When I first started thinking about doing this ride, food was the one thing I was most curious about. Would I be eating peanut butter and jelly and spaghetti every day? Would I get enough of it? I have since learned that the food is one of the best parts of the experience. We have dined in Montana Café’s, University dining halls with unlimited food and options, we’ve been giving $12 cash and sent into town, and even our camp breakfasts are always plentiful and varied.
I’d had a preview of what my hunger might be like during training—waking up hungry and all, but nothing came close to what we as a group feel on an hourly basis. I wake up starving, sometimes when I still need sleep. On my first rest day, I woke up at 5 am, ate 800 calories at Starbucks and then went back to sleep for 3 more hours. Sometimes I need to eat something at 9 or 10 pm, after I’ve already gone to sleep. To give you an idea of what we eat in a day, I’ll use yesterday’s century as an example:
5:00 am: Morning in Thompson Falls, Montana. 70 calorie snack to tide me over to breakfast and also so I can take my first dose of pain killers for the day.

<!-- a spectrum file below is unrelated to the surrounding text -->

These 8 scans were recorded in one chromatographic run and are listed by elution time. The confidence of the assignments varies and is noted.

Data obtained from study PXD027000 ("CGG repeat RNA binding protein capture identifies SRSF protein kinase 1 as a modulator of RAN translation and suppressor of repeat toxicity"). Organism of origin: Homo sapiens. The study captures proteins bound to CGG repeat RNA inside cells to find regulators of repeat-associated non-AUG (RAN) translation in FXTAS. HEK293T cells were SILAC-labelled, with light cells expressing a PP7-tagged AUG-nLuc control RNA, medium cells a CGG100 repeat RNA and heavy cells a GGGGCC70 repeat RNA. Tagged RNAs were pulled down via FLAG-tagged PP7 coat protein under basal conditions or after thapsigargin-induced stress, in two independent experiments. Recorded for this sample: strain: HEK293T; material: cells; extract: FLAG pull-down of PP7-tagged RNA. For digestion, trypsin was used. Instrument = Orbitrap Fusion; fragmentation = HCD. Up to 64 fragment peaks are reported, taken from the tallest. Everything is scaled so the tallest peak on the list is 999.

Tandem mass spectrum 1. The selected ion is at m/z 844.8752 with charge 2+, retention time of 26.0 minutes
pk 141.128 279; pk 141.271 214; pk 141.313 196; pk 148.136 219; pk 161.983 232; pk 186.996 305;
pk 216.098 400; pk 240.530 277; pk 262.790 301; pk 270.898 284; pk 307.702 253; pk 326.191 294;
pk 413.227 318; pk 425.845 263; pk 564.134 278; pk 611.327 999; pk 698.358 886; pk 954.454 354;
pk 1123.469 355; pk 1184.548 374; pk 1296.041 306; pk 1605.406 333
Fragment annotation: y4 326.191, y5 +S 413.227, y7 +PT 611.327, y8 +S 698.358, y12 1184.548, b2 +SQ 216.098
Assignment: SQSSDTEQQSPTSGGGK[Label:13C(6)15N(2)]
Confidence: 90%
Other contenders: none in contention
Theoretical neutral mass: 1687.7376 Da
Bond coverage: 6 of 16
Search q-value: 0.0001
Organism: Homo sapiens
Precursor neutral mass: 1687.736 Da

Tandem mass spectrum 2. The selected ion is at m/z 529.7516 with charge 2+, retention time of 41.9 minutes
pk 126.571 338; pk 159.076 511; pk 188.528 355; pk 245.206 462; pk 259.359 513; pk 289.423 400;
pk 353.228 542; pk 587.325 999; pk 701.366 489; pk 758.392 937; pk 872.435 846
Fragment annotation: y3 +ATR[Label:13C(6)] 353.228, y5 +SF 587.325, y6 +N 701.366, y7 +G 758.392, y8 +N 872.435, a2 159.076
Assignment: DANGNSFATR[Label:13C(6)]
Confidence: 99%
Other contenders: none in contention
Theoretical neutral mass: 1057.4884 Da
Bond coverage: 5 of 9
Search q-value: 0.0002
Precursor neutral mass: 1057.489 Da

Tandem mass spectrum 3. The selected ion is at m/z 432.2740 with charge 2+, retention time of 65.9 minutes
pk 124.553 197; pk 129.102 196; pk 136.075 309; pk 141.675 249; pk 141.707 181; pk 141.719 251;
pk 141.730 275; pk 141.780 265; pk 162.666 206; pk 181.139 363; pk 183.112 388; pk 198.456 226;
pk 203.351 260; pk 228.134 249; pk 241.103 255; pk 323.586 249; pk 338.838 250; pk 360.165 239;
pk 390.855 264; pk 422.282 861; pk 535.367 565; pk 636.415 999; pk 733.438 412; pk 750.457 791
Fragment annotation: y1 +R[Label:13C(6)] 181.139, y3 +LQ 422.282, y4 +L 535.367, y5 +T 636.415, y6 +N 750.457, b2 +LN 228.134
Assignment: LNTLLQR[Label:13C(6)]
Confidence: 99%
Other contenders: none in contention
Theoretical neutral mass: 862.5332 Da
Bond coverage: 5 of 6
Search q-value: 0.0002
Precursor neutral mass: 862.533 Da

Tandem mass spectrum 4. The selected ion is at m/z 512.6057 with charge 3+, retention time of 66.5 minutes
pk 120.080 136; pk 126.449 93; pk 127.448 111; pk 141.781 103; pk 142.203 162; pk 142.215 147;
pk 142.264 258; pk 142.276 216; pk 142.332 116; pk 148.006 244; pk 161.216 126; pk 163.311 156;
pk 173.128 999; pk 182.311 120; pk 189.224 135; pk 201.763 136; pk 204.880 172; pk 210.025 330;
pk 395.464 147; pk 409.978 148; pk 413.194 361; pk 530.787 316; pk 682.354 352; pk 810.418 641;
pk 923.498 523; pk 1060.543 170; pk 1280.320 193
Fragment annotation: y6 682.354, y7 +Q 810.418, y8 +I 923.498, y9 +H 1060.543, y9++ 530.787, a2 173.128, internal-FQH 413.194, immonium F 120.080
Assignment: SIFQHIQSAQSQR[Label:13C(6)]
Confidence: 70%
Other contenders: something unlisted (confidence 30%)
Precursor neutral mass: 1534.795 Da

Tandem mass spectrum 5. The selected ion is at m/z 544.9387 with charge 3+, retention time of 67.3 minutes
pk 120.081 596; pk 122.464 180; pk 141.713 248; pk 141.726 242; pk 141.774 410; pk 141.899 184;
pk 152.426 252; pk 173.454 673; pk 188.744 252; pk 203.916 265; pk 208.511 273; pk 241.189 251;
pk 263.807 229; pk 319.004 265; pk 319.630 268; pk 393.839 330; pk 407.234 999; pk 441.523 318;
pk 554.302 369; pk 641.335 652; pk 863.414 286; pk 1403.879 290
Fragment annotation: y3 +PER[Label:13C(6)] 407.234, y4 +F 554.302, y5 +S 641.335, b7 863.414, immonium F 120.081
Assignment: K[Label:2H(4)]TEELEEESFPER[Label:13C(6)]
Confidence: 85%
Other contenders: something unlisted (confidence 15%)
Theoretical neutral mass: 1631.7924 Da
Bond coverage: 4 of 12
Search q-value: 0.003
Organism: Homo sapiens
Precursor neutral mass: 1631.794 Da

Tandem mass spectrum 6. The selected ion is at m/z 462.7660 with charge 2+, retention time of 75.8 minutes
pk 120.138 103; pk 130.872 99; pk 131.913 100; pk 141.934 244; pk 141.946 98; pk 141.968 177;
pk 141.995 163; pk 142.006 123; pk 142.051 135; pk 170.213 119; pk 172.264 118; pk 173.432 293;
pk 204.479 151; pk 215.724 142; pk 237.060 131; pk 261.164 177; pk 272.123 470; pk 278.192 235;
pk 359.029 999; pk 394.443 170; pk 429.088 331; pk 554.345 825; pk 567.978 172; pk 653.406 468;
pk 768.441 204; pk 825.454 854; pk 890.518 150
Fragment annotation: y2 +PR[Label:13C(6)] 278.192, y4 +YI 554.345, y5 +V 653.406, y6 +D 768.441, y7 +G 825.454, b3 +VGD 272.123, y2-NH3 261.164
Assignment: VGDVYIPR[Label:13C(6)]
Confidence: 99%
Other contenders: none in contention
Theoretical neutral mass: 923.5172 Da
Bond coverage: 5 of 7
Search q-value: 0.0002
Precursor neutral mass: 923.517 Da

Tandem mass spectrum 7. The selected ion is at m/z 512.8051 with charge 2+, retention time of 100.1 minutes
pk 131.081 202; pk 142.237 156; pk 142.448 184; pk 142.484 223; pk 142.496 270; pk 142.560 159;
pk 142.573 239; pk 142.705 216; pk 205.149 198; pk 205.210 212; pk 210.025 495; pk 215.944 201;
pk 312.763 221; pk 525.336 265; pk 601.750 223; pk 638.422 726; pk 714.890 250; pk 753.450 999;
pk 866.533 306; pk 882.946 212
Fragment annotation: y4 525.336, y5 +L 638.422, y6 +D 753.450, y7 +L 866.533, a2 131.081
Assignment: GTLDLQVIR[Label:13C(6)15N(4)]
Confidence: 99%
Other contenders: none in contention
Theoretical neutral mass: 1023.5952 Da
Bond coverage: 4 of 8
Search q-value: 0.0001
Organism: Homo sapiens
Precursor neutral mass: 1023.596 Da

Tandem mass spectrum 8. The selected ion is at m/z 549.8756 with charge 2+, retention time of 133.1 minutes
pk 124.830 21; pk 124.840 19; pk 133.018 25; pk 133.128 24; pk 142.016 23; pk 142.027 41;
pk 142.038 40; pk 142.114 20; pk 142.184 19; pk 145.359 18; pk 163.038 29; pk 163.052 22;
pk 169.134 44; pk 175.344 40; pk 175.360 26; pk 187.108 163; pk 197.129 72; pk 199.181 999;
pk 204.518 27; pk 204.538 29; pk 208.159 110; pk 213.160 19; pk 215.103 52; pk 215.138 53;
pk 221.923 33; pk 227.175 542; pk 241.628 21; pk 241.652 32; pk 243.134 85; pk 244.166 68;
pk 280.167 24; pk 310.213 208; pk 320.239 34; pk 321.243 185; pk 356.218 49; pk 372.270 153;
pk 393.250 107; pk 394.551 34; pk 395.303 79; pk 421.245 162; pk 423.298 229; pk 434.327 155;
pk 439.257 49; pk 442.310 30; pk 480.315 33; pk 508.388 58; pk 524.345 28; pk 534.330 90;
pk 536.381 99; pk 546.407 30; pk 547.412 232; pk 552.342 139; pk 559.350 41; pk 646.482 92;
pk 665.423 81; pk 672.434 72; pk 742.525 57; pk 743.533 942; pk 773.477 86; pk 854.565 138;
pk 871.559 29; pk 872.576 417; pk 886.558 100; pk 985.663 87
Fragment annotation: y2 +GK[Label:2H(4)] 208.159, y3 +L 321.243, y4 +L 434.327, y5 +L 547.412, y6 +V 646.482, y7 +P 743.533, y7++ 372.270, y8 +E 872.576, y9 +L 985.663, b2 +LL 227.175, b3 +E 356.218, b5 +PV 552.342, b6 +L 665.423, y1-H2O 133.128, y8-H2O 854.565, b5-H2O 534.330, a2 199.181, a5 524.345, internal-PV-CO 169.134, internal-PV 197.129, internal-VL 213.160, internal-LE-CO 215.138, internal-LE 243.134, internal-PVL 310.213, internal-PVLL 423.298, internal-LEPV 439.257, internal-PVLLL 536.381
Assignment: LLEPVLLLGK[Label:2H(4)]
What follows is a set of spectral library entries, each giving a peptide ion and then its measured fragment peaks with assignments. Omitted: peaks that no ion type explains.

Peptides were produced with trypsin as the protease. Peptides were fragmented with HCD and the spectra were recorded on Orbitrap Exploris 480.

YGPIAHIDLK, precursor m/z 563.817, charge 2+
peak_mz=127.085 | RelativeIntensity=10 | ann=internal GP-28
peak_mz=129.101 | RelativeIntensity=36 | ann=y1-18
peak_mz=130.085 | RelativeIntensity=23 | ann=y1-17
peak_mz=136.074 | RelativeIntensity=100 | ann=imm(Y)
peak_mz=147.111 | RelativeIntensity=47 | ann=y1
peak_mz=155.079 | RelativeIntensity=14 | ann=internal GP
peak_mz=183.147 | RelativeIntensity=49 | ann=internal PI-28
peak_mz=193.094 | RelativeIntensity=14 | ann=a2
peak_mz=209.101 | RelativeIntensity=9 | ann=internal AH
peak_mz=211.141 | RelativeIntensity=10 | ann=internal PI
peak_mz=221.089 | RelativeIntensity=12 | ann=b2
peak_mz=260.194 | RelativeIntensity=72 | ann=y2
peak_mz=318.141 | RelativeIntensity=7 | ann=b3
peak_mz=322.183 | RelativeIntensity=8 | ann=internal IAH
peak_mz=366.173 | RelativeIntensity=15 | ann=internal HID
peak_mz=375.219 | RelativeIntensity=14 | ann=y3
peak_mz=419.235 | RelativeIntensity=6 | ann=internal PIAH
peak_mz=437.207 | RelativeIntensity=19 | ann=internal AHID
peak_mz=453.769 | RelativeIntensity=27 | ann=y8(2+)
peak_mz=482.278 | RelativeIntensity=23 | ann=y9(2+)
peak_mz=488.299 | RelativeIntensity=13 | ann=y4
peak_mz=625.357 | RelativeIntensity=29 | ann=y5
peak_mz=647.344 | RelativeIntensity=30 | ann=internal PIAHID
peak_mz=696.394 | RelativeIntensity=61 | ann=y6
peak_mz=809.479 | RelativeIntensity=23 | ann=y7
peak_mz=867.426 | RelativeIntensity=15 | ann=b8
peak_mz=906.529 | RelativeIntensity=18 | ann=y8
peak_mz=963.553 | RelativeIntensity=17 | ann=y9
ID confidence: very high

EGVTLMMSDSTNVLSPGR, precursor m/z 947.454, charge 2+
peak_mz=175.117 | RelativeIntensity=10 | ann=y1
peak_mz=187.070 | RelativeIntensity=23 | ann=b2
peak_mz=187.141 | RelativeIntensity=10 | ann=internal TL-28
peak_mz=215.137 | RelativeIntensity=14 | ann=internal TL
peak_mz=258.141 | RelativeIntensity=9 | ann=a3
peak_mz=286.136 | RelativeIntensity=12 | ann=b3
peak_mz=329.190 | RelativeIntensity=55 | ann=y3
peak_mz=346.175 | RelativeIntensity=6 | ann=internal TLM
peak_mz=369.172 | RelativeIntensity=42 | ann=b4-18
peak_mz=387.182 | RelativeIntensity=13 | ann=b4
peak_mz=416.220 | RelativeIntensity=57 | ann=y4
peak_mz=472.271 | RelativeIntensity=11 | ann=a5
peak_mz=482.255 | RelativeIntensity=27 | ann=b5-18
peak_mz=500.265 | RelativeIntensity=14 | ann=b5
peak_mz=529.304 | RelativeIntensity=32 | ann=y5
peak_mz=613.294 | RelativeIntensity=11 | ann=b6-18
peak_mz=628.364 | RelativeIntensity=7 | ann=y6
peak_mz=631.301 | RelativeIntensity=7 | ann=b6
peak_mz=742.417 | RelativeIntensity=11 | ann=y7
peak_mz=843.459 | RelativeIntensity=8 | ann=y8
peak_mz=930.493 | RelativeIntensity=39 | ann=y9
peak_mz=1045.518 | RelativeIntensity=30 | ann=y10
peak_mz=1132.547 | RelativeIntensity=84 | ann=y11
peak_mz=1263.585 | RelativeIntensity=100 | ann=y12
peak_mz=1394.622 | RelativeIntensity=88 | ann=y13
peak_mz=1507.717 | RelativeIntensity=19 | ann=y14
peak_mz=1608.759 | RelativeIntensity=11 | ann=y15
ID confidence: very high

6:00 am: Breakfast at Minnie’s Montana Café. 3 slices of French toast with butter and syrup, bacon. Orange juice. (I have a hard time riding on a really full stomach first thing)
8:00 am: First checkpoint. 1 sleeve of clif shot blocks, nuun tablets in both water bottles, can of Orange Juice
10:15 am: Lunch stop. Greek yogurt with honey and granola, a banana, 1 sleeve of clif shot blocks. Lots of water. Can of Orange Juice. Tanka bites (dried bison and cranberry—donated by a friend of a Big Rider!)
12:00 pm: check point. Loooots of water. It’s getting hot and we’re at the bottom of a long climb. 2 Clif shot energy gels with caffeine.
2 pm: top of long climb, 20 miles to go to Missoula. Lots of water, some Gatorade, a few more shot blocks.
3:30 pm: In camp, bottle of Hammer Recoverite, chex mix and pretzels
5:30 pm: Dinner! Loaded baked potato, bagel with cream cheese and butter, grilled chicken breast, ice cream sandwich
I was a little short on fruits and vegetables during my day yesterday, but there is nothing worse than having to go urgently when on the bike. I’ve found that most vegetables make this a problem, so I’m trying to be judicious about my veggies. The day we rode to Sandpoint, ID I was lucky enough to have a baked sweet potato at the lunch stop. It was fantastic!
Everyone here is figuring out what works for them on the ride and the things we crave. I haven’t visited a fast food restaurant yet—haven’t had to! The ride is just so well organized and we are so well taken care of. I can’t recommend this trip enough!